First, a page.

became a wholly owned subsidiary of its once smaller
creation. It was divided into three regional companies and
f James Weldon Thomas, who
was honored as a Distinguished
Alumnus in April, has any
secrets to his success they are
preparation and personality.
Thomas was named president of GSI Latin America,
overseeing operations in Mexico and South America.
In 1952 one of Ti's major partners retired and Thomas
was offered the chance to buy a portion of the company,
which he did. Texas Instruments went on to develop the
first transistor radio and the first integrated circuit, and
today is one of the world's largest makers of
He returned to Dallas in 1957 as a vice president in
the GSI home office and retired from the company in
1960 to direct his private investments.
Thomas' years in Mexico City proved to be some of
his most fruitful, in terms of the friendships he formed,
the business projects he entered and the good he did for
"The Americans down there had a tendency to get to-
gether," he said.
Those Americans, including Thomas, got together in
the '50s and built themselves a church, the Union Evan-
gelical Church, and then a university, the University of
the Americas. Thomas was on the fund-raising
committee for the university's founding. They raised
about $10 million.
He also served as a member and president of the Sal-
vation Army advisory board while in Mexico City.
The Masons were very active in Mexico and Thomas
served as potentate, master, grand master and 33 degree
Scottish Rite, an honorary position, in Mexico City. A
large cabinet in his North Dallas home is filled with
Masonic regalia and mementos from his years in Mexico
But his friendships weren't limited to Americans. His
many activities led to connections in the upper levels of
government and business in Mexico.
His Mexican connections led to a wide range of in-
James Weldon Thomas
vestments there, including a turkey farm, a brewery, a
restaurant and a golf course.
And his years in Mexico led to some service in the
United States. In 1969 he was appointed by Gov.
Preston Smith to the Good Neighbor Commission to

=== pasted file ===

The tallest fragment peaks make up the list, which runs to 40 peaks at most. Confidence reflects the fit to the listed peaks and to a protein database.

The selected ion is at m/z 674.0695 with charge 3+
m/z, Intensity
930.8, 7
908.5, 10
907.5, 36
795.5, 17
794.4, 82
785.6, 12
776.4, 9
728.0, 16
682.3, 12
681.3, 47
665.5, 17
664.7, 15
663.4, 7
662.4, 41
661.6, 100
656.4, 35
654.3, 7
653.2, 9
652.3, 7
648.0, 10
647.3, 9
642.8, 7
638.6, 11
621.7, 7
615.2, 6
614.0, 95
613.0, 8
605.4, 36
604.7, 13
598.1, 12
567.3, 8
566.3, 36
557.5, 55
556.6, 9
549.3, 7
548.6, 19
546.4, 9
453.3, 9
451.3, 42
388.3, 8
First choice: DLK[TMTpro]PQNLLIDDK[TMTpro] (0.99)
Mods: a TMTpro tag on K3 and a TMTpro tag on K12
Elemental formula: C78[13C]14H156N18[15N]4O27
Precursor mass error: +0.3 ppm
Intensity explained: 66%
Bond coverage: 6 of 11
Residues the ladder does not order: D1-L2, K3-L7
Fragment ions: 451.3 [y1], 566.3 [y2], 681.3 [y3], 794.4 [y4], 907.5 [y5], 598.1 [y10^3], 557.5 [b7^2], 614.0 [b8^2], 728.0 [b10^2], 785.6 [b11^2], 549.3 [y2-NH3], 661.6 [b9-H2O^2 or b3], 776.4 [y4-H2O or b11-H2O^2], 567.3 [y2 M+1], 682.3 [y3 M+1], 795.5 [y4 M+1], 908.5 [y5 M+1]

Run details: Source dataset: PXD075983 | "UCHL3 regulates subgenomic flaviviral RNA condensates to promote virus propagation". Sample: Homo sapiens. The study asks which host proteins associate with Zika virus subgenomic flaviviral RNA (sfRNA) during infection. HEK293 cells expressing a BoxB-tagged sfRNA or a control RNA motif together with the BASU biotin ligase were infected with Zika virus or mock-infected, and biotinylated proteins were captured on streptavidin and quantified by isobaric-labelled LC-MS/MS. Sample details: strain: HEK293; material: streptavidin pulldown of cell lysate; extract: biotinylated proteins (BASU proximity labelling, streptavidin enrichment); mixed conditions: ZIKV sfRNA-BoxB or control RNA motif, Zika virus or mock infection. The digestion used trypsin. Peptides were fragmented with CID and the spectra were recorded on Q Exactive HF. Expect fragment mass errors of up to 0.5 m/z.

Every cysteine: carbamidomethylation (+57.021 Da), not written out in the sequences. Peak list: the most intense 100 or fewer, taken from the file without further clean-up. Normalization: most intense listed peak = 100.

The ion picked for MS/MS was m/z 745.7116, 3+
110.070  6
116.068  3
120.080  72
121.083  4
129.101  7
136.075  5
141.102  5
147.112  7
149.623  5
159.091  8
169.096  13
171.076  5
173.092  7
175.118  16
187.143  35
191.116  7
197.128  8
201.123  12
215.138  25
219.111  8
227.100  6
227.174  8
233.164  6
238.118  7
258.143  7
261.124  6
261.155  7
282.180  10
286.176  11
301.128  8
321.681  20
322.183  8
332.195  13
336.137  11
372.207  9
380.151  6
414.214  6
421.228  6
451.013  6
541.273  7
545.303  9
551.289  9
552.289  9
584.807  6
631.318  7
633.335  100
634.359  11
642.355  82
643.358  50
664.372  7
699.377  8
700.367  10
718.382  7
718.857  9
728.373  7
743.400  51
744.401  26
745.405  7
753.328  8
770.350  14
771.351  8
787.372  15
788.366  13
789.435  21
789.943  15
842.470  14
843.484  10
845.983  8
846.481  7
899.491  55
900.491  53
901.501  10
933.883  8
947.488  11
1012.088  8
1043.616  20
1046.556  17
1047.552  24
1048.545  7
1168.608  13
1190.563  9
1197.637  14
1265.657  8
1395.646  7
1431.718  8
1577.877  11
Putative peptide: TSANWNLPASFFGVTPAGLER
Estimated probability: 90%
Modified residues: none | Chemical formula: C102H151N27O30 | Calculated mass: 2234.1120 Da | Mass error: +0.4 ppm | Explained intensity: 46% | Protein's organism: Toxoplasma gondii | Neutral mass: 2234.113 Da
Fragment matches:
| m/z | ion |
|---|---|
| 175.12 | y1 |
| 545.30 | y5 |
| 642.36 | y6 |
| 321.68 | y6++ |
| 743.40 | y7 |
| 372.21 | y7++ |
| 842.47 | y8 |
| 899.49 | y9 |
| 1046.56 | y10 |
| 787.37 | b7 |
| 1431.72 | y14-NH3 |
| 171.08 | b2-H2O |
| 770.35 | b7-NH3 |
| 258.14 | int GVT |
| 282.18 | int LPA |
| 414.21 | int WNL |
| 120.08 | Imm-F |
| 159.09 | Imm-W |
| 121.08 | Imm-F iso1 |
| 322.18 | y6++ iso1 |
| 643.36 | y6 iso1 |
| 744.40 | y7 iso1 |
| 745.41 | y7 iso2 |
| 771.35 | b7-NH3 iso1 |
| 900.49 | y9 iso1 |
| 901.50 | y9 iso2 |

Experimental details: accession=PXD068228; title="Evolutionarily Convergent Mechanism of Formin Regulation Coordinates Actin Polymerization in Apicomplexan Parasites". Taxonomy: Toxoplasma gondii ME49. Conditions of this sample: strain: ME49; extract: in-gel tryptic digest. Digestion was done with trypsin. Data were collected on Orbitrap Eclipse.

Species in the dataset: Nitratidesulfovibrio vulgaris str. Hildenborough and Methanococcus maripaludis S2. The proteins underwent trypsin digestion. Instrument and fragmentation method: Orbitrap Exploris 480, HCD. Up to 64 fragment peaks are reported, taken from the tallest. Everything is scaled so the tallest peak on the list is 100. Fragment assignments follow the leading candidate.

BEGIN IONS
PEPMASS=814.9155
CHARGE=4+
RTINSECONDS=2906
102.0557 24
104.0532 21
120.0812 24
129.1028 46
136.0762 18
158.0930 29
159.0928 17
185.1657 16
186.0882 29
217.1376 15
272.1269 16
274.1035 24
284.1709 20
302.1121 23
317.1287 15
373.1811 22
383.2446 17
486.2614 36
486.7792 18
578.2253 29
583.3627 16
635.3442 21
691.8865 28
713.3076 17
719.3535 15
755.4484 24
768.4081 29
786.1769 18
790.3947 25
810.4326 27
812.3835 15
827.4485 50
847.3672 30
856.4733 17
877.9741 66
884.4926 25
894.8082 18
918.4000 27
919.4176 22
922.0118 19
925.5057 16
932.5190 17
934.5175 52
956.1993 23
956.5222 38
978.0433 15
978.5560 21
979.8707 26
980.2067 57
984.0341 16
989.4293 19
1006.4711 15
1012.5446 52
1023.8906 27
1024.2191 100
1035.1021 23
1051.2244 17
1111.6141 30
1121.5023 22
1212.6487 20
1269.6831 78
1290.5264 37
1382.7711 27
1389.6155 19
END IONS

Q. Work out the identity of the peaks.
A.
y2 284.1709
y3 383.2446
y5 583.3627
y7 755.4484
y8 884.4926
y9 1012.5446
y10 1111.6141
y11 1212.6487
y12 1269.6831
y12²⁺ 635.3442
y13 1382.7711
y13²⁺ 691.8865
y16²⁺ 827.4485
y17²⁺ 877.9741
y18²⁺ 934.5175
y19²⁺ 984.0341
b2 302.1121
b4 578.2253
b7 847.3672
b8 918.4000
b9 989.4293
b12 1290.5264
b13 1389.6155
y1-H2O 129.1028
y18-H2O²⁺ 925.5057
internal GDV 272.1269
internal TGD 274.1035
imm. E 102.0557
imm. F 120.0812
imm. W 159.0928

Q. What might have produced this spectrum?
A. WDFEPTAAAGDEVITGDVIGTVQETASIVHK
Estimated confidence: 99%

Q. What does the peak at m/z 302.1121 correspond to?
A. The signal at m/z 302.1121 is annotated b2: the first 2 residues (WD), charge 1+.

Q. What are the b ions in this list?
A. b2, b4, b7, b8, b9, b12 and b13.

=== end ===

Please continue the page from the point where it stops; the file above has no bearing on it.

help smooth relations between Texas and Mexico. In
1971 he was elected chairman of the commission.
It was at a Good Neighbor function in 1972 that
Thomas met officials from South Korea. They were im-
pressed with him and quickly asked him to become their
honorary consul in Dallas. "I got roped and hog-tied
His charitable projects in the United States have
eluded the Presbyterian Pan American School
Kingsville, of which he is a trustee, and the Wycliffe
Bible Translators. He's also a donor and founder of the
Thomas-Edwards Fund of the Communities Foundation
of Texas and was a trustee of the Texas Presbyterian
Foundation, serving a six-year term.
While not all of his projects have proved equally
profitable - though it can't be said he's had any true
failures - his planning and preparation couldn't save
one of his schemes: his elopement.
He and Isabel planned to marry when she graduated
from North Texas. But on Aug. 23, 1930, that seemed
to be taking longer than expected, so they decided to get
married and keep it a secret.
"We were going to fool everybody. She was going to
go back to school and we'd see each other when we
could," Thomas said.
They joined some friends who were getting married in
Oklahoma, and tied the knot in a little town north of
Ardmore (about 70 miles north of Denton). They figured
that was far enough away from Denton to keep Isabel's
parents from hearing of the nuptials.
Unfortunately, the Record-Chronicle had a stringer in
Oklahoma who watched the local papers for news about
"There we were, standing out like a sore thumb," he
said. "She called me and said 'You've got to come and
get me.' So I went down on Saturday to face the music."
The music proved ultimately to be a sweet tune. He
and Isabelle had three children and remained together un-
til her death in 1968.
At 80, Thomas now lives in North Dallas with his
second wife of 20 years, Bess, in a tastefully decorated
home, surrounded by the signs of his life. Music is still
important to him - he has two organs and a piano.
"I can't imagine where I found all the time to do the
things I did," he said.
"I took the days as they came. If the opportunities
came up and I was interested in them I got involved," he
said. "I have no complaints."
University of North Texas Summer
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University of North Texas. The North Texan, Volume 39, Number 3, Summer 1989, periodical, Summer 1989; Denton, Texas. (digital.library.unt.edu/ark:/67531/metadc119053/m1/4/: accessed May 1, 2017), University of North Texas Libraries, Digital Library, digital.library.unt.edu; crediting University Relations, Communications & Marketing department for UNT.